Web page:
First search result. Hang on, I’ll find something better…
Here we go.
They were showing this a year ago, at CES. Trick is, everything’s a manufacturing partnership. So, these are features to expect on the next phone from Samsung, or whoever. As opposed to, say, a self contained controller platform from Sensel. It’s not the morph 2.
Interesting, didn’t see this yet!
If Morph-like touch phones (or even better: tablets) would become popular (and Android device companies finally start to care about latency…) then this could become a second springtime for phone/tablet/touch-monitor-as-a-musical-device. This time not (only) as a synth but as a playing surface.
A mass-produced (and thus payable) 32:9 49 inch “tablet” with that technology would be so cool!
Ok, that form factor probably isn’t at the top of the manufacturer’s lists. Pretty pitty. But ok
I agree. And you saw in that first video, they are working on haptic feedback.
But it’s also sort of telling that they’ve been bringing this to tradeshows for over a year, and their existing customers have heard almost nothing about it.
I mean, if your mobile device has these capabilities, someone will code the next Beatsurfing, or TouchOSC, or whatever. They don’t need to involve themselves on the software side; these things will just happen.
But interfacing with your computer - such a primary concern for the morph and its users - isn’t a consideration here, and it isn’t Sensel’s problem.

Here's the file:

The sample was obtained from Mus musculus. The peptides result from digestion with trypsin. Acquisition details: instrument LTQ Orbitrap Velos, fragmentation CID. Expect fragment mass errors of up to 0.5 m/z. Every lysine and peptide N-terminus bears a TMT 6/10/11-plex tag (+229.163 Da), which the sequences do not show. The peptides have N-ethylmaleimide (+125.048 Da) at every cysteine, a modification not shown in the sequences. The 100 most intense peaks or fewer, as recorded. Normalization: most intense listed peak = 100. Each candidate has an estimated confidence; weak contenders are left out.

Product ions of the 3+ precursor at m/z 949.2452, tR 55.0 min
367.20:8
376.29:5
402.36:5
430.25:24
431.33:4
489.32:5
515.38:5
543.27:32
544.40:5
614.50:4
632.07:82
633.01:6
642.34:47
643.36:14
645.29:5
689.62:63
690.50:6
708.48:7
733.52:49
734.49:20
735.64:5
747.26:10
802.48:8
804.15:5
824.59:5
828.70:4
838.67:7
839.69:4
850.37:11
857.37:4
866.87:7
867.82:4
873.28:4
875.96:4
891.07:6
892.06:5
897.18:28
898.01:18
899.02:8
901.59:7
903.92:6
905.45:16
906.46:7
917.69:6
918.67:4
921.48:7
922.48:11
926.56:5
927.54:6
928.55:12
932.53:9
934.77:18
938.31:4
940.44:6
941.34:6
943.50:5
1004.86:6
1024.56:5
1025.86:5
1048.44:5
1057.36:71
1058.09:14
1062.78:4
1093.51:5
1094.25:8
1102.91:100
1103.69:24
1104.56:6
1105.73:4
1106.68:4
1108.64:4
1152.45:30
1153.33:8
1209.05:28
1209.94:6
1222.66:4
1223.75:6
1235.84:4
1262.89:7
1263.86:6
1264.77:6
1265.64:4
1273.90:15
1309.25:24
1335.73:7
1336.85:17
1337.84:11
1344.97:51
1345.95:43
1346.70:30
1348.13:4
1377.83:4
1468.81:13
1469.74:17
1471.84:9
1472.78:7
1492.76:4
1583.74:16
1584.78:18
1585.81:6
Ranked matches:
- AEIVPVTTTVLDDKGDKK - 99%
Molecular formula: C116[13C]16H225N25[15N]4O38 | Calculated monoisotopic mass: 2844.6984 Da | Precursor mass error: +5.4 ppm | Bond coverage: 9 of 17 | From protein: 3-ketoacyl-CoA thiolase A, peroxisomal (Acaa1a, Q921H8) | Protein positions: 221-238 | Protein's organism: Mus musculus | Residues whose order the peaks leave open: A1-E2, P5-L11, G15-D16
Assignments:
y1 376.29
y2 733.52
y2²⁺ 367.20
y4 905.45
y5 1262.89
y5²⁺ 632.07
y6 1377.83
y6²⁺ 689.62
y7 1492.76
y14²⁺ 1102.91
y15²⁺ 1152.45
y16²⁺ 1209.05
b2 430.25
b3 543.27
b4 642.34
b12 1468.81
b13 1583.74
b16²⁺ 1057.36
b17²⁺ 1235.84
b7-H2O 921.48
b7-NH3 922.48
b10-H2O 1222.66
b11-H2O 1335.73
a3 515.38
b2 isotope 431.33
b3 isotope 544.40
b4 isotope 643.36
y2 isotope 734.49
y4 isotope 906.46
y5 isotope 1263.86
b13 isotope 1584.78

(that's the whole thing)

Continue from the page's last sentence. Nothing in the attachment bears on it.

I’m not sure how to split it, but we should probably move all this talk to a “pressure sensitive mobile devices” thread. It couldn’t have less to do with the Orba.
Good idea, split it up.
Not sure whether Sensel has found a partner to build such a phone or tablet with yet. Are these all technology demos to attract potential partners or are they already one step further?
If they already found somebody I could imagine that we won’t hear much of it until it’s ready for purchase, big mobile companies probably don’t want suppliers to spill beans about upcoming devices.
If not I honestly wouln’t understand it. The only reason why many still consider to buy a new smartphone nowadays is that official OS support for the old ones ran out. Here they would have something new at hand that might actually be worth considering an upgrade again. If they can find some convincing initial “it’s already worth it for that thing alone” applications. The rest would probably happen automatically if devs get time and devices (who also have an opportunity to create something that at least initially sticks out of the ocean of apps), agreed!
I buy new phones when it becomes too expensive to maintain old phones. e.g., when the screen is broken and the cost of fixing that exceeds what I could sell it for, or what I’d save by trading it in for an upgrade.
Thus far, this still outraces official OS support running out.
That’s sort of my problem with all of this – I regularly break phones. I’ve yet to destroy a Morph controller, but there’s no glass involved!
Also worth mentioning, OS updates are far less optional on a phone than a tablet. And that’s important. (see “Apple discontinued one of the technologies that Beatsurfing relied on, so the app doesn’t exist anymore”)